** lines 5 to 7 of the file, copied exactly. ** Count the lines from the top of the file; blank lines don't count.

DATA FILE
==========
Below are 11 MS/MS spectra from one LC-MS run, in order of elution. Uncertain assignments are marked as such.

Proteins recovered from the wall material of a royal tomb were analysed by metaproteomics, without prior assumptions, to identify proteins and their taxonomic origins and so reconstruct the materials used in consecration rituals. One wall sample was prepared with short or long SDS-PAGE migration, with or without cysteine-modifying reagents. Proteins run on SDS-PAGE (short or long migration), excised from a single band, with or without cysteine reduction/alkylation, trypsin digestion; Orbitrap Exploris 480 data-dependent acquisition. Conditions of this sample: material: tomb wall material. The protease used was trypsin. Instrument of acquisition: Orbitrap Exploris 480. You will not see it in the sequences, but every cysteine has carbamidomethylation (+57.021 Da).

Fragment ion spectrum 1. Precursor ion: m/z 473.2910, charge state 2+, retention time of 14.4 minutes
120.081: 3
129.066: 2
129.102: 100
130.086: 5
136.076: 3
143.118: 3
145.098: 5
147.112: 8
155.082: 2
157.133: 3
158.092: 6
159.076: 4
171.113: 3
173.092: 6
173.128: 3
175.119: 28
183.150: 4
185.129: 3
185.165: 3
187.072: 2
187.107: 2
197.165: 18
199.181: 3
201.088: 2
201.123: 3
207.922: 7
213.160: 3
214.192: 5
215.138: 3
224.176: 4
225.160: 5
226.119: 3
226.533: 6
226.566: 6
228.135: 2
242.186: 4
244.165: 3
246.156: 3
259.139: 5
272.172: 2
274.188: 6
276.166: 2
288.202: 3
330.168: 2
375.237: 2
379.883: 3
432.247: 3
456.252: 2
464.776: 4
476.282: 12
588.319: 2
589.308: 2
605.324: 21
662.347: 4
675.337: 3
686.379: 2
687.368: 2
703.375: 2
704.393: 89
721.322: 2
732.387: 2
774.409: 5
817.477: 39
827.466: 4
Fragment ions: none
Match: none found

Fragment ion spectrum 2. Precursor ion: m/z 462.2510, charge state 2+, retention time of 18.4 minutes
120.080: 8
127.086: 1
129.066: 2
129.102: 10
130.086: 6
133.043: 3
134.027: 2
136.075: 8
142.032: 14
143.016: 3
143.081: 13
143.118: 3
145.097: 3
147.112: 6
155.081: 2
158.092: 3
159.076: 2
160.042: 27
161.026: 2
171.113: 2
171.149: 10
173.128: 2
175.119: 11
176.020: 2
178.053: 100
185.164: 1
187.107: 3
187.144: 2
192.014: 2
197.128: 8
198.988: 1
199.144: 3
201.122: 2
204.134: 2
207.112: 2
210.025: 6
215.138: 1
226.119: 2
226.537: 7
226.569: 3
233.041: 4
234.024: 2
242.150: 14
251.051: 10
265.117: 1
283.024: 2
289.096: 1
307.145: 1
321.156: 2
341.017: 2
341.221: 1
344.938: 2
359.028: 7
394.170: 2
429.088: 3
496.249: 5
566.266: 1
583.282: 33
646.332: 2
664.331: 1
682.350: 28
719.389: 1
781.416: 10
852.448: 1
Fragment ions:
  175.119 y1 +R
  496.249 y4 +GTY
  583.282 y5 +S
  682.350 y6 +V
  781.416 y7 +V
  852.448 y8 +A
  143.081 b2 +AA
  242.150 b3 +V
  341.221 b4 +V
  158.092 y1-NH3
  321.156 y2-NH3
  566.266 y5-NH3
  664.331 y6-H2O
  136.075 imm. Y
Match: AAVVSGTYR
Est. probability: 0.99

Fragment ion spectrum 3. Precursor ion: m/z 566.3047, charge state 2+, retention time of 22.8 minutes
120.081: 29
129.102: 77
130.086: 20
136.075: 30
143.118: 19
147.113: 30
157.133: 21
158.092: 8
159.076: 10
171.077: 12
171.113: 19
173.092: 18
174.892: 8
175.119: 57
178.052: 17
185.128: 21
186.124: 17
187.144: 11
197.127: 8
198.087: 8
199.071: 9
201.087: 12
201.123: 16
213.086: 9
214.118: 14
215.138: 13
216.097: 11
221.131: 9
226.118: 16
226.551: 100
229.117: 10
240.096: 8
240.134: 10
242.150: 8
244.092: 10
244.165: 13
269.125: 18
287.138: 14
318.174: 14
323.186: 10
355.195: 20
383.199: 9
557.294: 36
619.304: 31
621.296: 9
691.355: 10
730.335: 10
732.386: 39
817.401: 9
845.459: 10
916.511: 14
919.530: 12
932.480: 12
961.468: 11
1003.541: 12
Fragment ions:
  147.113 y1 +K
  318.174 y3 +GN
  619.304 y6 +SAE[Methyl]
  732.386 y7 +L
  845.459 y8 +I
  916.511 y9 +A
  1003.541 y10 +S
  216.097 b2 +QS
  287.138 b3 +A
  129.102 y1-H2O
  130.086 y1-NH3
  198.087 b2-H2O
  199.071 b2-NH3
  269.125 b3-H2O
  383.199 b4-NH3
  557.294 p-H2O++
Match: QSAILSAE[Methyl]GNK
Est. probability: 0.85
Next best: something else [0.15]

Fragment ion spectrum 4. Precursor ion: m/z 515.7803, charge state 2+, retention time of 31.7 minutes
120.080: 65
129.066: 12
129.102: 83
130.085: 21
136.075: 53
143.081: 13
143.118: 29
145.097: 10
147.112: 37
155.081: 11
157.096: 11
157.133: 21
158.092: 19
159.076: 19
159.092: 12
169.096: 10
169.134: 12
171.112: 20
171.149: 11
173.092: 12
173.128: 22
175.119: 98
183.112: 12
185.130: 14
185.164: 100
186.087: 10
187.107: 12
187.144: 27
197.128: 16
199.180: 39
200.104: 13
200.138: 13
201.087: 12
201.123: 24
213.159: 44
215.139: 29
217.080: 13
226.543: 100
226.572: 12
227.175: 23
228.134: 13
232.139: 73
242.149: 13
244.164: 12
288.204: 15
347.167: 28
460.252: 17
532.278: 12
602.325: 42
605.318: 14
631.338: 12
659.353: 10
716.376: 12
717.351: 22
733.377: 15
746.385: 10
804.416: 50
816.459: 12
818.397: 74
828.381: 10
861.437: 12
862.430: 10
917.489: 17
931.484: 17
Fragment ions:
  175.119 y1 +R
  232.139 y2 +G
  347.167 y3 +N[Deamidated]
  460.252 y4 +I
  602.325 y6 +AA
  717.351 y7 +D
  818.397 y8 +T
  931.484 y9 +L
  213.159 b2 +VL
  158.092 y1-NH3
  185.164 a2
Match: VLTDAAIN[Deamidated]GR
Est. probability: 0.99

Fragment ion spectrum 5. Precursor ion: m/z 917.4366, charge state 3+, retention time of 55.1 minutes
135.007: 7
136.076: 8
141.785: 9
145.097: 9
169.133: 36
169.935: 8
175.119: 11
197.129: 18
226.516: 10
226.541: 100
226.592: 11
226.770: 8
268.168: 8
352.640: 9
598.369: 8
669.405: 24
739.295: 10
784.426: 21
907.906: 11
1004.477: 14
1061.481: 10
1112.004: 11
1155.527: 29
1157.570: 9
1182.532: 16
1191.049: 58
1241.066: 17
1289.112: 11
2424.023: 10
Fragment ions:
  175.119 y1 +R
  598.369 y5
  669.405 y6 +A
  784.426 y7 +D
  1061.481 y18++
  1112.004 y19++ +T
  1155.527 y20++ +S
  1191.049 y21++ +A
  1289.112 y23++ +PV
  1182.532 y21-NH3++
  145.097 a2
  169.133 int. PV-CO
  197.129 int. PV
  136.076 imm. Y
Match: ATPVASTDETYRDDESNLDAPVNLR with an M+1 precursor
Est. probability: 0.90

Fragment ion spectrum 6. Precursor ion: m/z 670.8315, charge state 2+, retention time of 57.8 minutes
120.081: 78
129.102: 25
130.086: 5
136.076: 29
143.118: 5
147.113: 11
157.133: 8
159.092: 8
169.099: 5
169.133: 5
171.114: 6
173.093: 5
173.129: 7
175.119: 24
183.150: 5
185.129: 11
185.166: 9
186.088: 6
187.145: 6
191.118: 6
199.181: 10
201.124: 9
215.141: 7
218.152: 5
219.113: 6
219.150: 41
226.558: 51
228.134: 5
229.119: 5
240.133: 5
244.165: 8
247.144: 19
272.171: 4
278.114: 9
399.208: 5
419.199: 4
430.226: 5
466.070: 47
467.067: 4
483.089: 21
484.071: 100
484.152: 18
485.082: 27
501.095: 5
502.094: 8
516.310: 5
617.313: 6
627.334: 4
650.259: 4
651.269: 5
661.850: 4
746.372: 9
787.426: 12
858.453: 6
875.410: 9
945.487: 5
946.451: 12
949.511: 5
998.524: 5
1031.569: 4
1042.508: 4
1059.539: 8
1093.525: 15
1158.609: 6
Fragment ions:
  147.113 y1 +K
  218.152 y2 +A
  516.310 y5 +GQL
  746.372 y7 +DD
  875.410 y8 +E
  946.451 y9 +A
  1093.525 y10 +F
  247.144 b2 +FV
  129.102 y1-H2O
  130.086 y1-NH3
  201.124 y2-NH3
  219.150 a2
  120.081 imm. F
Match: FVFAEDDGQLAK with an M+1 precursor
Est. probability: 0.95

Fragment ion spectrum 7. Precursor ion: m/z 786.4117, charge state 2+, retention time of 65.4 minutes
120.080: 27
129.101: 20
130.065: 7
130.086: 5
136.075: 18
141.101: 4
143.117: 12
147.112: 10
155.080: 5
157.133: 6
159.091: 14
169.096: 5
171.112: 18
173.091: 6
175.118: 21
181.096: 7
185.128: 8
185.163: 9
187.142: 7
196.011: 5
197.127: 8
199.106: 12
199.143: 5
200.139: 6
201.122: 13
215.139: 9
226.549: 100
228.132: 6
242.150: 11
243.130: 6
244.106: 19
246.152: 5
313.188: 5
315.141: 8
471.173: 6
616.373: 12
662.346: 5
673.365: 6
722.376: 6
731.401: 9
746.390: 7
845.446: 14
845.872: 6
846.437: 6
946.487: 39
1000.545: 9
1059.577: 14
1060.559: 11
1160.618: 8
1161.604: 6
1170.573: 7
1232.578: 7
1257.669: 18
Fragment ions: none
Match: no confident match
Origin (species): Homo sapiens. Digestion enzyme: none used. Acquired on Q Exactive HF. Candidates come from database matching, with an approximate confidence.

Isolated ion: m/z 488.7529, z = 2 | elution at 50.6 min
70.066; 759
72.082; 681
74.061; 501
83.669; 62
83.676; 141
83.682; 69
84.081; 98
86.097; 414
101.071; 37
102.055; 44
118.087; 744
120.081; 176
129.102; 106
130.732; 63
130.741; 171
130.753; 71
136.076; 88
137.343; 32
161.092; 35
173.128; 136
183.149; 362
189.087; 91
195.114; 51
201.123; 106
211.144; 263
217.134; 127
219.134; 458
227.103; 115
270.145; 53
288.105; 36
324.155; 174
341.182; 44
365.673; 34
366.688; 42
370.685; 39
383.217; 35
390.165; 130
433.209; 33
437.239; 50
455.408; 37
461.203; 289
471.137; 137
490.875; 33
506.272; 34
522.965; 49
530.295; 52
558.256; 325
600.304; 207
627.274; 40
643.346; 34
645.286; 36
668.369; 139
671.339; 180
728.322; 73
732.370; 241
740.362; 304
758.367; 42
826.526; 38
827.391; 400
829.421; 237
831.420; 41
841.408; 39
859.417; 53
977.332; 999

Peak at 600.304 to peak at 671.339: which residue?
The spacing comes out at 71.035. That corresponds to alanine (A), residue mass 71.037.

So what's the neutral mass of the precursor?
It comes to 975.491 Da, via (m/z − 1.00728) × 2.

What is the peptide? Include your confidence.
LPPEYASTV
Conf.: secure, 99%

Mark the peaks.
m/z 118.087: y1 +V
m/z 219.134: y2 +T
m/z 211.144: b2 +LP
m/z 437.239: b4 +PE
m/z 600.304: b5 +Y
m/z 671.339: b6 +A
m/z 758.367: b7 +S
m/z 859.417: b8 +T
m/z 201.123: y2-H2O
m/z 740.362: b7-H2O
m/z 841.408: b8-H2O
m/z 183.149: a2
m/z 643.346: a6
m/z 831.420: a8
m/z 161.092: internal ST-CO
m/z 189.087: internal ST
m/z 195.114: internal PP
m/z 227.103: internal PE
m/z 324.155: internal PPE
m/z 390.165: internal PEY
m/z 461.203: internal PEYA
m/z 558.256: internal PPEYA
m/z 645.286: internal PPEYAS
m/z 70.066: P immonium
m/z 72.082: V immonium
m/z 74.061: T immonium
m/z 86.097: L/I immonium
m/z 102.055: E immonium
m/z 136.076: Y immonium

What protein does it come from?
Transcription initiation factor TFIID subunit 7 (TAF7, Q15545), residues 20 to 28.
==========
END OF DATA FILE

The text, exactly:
129.066: 2
129.102: 100
130.086: 5